Challenges for icing CFD and unmanned aircraft

**NEW PUBLICATION** Computational fluid dynamics (CFD) simulation methods are one of the most important design and development tools for aircraft – manned or unmanned. For the challenge of in-flight icing, special icing CFD codes have been developed such as FENSAP-ICE or LEWICE3D. These tools can simulate and predict the behavior of airfoils and aircraft in icing conditions. A common characteristic of these icing CFD tools is that they have been designed for manned aircraft — typically large passenger airplanes. When it comes to unmanned aircraft — unmanned aerial vehicles (UAVs), unmanned aerial systems (UAS), drones, or urban air mobility (UAM) vehicles — the existing icing CFD codes have significant limitations.

In a recent publication, we explore these limitations and gaps. The objective is to highlight the main challenges of icing CFD on unmanned aircraft and to suggest research steps to overcome them. In short, the main challenge is related to the low Reynolds numbers at which unmanned aircraft operate. Existing icing tools often use models that are based on experiments or are validated at high Reynolds numbers at which manned aircraft operate. The application of such models is thus limited when applied to unmanned aircraft. In addition, there are several physical flow phenomena that occur more frequently at low Reynolds numbers and which have gotten little attention for manned aircraft. The main issues are the following:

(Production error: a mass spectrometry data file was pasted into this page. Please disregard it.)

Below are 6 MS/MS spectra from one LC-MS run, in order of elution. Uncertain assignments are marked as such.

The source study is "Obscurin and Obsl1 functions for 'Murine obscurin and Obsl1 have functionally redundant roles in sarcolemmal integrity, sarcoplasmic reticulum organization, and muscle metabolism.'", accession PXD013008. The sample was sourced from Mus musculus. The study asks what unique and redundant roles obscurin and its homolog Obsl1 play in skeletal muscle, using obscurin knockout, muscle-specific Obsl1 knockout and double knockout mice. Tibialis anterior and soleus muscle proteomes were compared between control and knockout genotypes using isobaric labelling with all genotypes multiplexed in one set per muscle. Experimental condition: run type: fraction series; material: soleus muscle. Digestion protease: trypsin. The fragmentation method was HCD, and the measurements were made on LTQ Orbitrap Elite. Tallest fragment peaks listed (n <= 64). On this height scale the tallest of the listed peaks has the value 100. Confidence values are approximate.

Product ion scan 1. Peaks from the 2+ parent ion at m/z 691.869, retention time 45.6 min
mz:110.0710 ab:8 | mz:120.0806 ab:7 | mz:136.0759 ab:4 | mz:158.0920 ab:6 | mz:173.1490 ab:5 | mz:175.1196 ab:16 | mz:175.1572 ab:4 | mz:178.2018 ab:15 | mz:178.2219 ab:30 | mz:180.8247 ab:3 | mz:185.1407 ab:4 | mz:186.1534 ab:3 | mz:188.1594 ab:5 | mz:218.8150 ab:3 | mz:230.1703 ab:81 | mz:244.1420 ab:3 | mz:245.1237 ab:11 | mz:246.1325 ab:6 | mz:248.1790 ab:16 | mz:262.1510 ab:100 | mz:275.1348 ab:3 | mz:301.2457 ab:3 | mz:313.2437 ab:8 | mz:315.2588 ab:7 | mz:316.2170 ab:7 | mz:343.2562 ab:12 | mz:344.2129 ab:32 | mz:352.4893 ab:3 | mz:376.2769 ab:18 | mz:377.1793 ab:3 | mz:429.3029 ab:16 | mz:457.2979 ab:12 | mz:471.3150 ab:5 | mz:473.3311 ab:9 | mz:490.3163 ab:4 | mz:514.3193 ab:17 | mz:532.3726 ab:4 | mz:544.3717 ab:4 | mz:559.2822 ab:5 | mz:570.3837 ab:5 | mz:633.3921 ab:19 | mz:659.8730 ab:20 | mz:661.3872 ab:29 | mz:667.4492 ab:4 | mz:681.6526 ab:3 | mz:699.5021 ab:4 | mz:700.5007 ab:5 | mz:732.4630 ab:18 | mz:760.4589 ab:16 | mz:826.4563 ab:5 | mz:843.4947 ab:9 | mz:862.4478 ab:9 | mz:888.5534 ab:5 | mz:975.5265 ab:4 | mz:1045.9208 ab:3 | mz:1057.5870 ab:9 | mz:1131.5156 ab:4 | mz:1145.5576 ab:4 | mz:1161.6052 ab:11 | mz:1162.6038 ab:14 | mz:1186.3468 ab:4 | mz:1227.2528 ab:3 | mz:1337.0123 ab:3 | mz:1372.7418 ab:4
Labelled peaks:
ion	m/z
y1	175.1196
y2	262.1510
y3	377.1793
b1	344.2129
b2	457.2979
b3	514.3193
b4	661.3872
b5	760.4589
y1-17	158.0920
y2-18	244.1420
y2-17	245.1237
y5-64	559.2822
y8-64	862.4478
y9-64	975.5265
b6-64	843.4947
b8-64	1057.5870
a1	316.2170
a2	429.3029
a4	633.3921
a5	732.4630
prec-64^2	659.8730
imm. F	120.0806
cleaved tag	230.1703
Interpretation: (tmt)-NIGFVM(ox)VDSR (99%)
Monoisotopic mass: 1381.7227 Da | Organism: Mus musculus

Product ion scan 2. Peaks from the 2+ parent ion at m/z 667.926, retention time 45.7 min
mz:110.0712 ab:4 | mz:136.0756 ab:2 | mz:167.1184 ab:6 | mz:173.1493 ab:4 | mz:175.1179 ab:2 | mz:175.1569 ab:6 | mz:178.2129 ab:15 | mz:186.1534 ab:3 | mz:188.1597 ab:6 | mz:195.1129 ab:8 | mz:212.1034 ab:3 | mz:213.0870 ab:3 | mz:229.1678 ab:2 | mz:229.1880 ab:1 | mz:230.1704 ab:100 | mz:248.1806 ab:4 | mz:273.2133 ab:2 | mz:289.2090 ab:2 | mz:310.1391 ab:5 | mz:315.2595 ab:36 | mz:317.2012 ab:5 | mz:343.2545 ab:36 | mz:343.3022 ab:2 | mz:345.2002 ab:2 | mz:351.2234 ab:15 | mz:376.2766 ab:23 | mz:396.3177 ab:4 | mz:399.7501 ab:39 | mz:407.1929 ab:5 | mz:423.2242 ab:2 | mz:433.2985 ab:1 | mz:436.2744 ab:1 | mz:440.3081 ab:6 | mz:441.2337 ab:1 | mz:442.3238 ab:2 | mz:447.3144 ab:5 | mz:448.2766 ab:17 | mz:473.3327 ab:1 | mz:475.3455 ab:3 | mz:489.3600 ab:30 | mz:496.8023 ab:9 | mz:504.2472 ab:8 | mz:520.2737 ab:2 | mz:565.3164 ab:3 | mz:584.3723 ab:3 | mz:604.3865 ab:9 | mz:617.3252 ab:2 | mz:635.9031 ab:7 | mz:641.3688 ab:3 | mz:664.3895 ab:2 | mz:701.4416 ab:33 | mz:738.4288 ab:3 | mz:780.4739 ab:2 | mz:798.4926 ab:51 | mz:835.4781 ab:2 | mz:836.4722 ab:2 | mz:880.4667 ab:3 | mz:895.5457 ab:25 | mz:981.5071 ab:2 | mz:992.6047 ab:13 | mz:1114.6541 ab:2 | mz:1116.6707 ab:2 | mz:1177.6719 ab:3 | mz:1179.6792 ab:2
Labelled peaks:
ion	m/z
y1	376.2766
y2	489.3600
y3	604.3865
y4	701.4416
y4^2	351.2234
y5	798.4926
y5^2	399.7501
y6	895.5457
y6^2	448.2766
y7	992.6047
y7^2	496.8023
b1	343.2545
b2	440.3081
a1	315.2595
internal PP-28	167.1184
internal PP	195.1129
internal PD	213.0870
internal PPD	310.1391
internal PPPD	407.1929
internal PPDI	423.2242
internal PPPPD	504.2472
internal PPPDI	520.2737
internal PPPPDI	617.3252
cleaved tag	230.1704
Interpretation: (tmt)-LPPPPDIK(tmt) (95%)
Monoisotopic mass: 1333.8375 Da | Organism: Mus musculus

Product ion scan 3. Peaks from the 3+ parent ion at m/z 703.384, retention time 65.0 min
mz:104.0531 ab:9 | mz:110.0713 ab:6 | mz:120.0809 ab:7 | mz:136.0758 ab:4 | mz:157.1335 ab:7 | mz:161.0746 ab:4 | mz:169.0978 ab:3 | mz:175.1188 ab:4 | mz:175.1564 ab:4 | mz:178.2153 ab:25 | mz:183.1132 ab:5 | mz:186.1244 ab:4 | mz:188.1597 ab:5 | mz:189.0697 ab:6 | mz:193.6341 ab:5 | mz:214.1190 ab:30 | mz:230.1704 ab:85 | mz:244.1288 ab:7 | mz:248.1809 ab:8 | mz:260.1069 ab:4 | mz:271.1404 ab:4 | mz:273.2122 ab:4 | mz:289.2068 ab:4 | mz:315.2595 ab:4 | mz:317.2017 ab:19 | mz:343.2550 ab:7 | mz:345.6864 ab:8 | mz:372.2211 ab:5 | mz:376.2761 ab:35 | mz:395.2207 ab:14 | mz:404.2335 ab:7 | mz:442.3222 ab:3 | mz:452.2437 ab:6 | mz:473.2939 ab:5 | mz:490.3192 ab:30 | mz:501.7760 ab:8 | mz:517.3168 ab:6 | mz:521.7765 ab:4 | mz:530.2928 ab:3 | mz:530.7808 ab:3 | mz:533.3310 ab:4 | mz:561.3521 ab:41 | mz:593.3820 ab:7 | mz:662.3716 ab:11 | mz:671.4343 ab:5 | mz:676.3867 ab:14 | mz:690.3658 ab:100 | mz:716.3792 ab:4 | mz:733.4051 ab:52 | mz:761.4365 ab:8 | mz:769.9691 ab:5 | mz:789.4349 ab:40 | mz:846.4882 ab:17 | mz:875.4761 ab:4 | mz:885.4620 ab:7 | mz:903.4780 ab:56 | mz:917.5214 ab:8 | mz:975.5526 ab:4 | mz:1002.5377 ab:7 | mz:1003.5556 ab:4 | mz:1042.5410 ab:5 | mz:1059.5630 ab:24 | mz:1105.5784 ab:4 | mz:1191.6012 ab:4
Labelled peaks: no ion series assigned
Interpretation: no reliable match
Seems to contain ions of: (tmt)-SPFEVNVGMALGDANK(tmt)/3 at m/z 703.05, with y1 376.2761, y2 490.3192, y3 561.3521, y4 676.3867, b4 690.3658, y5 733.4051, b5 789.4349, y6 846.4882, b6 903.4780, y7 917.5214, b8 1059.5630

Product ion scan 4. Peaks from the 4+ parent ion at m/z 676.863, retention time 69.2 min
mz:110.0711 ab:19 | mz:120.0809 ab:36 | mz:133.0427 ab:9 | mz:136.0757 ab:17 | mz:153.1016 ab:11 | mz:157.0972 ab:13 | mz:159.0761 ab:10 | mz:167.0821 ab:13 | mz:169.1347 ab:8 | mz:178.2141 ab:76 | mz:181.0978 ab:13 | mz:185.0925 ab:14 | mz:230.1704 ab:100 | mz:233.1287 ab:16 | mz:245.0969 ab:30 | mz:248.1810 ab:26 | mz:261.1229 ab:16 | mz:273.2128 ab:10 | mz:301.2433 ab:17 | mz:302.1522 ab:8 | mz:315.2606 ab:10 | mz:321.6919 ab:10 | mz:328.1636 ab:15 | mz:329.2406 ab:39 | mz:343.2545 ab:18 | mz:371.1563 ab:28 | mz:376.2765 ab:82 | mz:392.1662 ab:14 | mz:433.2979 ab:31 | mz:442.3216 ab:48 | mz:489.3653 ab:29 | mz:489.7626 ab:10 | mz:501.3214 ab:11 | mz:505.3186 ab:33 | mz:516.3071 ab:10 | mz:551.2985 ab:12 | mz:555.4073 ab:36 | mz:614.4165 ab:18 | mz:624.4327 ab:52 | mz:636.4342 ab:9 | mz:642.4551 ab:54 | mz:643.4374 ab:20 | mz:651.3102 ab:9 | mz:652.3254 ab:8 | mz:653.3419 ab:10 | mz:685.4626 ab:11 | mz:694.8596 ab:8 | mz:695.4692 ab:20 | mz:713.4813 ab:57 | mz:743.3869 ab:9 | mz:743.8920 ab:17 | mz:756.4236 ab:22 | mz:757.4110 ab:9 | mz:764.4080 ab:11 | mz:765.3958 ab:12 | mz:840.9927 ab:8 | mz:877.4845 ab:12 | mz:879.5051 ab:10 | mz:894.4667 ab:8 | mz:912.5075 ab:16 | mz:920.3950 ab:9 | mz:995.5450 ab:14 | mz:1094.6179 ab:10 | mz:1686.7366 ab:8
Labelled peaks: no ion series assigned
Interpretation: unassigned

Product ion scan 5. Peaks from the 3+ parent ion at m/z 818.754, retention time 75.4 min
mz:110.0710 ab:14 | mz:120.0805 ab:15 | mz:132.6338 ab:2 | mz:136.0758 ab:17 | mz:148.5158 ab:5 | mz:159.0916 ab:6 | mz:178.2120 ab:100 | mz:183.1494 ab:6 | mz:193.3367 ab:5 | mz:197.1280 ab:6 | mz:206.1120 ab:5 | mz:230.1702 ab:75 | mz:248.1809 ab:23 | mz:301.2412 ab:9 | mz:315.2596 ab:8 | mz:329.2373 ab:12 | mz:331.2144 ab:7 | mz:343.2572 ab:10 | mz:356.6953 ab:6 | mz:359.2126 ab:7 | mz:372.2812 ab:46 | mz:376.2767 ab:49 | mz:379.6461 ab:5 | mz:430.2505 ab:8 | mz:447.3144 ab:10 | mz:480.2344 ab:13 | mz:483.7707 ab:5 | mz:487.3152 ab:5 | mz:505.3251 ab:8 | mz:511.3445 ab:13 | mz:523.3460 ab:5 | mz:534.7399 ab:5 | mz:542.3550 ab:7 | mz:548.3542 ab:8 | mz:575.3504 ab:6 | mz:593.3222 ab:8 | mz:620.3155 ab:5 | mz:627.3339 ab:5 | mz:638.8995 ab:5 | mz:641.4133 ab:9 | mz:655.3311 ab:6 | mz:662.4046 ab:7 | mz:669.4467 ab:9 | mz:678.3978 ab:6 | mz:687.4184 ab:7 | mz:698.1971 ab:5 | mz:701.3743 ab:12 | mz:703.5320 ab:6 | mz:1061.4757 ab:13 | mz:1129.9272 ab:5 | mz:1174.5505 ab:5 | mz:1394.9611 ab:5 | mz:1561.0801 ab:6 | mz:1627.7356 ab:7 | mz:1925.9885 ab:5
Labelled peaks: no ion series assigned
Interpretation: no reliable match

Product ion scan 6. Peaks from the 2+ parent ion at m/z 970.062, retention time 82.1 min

• Laminar-turbulent transition;
  • Surface roughness modeling;
  • Laminar separation bubbles;
  • Turbulence models for low Reynolds numbers;
  • Ice shedding model for rotors and propellers;
  • Electrothermal ice protection systems;
  • and lack of experimental validation data.

Based on the findings in the paper, we suggest the following steps to advance icing CFD on unmanned aircraft in order to unlock the full potential of digital twin development methods:

  • Apply advanced turbulence models in existing icing CFD codes to improve the capabilities to capture low Reynolds number flow effects. In particular, LSB, laminar-turbulent transition, and surface roughness interactions.
  • Generate validation datasets from experiments with conditions and geometries specifically for unmanned aircraft. Conduct validation of existing icing CFD tools for ice accretion, aerodynamic performance degradation, and ice protection systems.
  • Develop or adapt existing models for ice shedding, surface roughness, and ice density that are valid at low Reynolds numbers.
Flowchart of the typical simulation process for icing CFD.

Reference: Hann, R. (2022). UAV Icing: Challenges for computational fluid dynamic (CFD) tools. International Conference on Computational Fluid Dynamics, ICCFD11.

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